Thursday, December 22, 2005

Japan's Population Shrinks

Because of a plummeting birth rate (down nearly 4% in 2005 alone to 1,067,000) and a rising number of deaths as the population rapidly ages, Japan's population is expected to shrink this year for the first time ever during the time there have been official population statistics in Japan. Earlier forecasters thought the year when the number of deaths would surpass the number of births would be next year, but as the birth rate have fallen faster than expected it seems to happen already this year. And as the number of women in fertile age will fall rapidly in the coming years while the number of old people rises, the rate of population decline is likely to accelarate even if the fertility rate do not fall further.

One implication of this is that the relative importance of Japan in the world economy is likely to fall as a falling population level all other things being equal will slow GDP growth.

However, a smaller population need not lower GDP per capita as the lower GDP will have to be shared by fewer people. But as this population decline is accompanied by a aging population structure with more and more people leaving the work force to retire, the aging of the population structure will lower GDP per capita.

For GDP per capita -and government pension systems- it is far less of a problem if a low birth rate is associated with direct population decline due to a low life expectancy, like in Russia, than if it is associated with a rising number of old age retirees like in Japan, Germany and Italy.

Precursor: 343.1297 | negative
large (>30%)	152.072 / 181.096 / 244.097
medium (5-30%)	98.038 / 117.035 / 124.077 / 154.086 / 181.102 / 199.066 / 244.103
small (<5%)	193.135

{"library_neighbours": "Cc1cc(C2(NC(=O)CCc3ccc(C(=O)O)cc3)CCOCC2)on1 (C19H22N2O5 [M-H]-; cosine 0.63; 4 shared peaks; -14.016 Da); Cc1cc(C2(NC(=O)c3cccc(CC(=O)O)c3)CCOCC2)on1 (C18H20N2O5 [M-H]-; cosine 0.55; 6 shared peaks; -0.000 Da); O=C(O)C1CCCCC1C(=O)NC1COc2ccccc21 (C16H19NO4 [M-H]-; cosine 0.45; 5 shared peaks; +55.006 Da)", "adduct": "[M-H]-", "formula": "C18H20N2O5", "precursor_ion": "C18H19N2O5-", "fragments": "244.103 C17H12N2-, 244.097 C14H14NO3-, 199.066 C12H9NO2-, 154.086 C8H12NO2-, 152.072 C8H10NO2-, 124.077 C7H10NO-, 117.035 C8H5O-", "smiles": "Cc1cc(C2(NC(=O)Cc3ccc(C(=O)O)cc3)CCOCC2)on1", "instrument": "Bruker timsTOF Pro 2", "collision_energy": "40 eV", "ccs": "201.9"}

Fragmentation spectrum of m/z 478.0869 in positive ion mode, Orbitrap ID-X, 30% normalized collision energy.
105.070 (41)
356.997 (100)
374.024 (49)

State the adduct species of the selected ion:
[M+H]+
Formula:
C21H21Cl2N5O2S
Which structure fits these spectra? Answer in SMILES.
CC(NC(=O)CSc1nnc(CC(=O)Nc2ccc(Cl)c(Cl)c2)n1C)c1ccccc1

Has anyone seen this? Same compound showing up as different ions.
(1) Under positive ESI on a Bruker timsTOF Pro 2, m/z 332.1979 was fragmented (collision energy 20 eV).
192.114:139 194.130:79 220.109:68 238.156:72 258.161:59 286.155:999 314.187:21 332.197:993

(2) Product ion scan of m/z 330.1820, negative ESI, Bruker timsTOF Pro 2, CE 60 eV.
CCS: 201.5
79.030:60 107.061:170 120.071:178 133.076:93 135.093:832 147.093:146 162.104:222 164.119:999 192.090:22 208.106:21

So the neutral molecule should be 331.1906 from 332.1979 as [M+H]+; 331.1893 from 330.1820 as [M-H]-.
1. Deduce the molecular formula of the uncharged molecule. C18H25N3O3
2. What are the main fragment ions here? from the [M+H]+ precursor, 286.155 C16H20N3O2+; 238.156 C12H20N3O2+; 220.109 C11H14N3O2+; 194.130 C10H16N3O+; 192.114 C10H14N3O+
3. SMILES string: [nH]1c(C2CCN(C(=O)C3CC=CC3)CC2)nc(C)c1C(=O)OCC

This however presupposes that the average retirement age will not rise along with the median age.

And Japan have actually been better at keeping old people in the work force than many European countries with similar demographic structures like Germany and Italy. One sign of this better attitude towards making old people work is revealed in how statistics Japan defines "working age population". Whereas in the west it is defined as the population aged 20 to 64 or 18 to 64 or even 15 to 64, in Japan it is defined as the population aged 15 or older, with no upper age limit. In Japan it seems, old people are considered potential workers, something which in turn means that Japan won't have as great problems with the country's aging demographic structure as for example Italy will.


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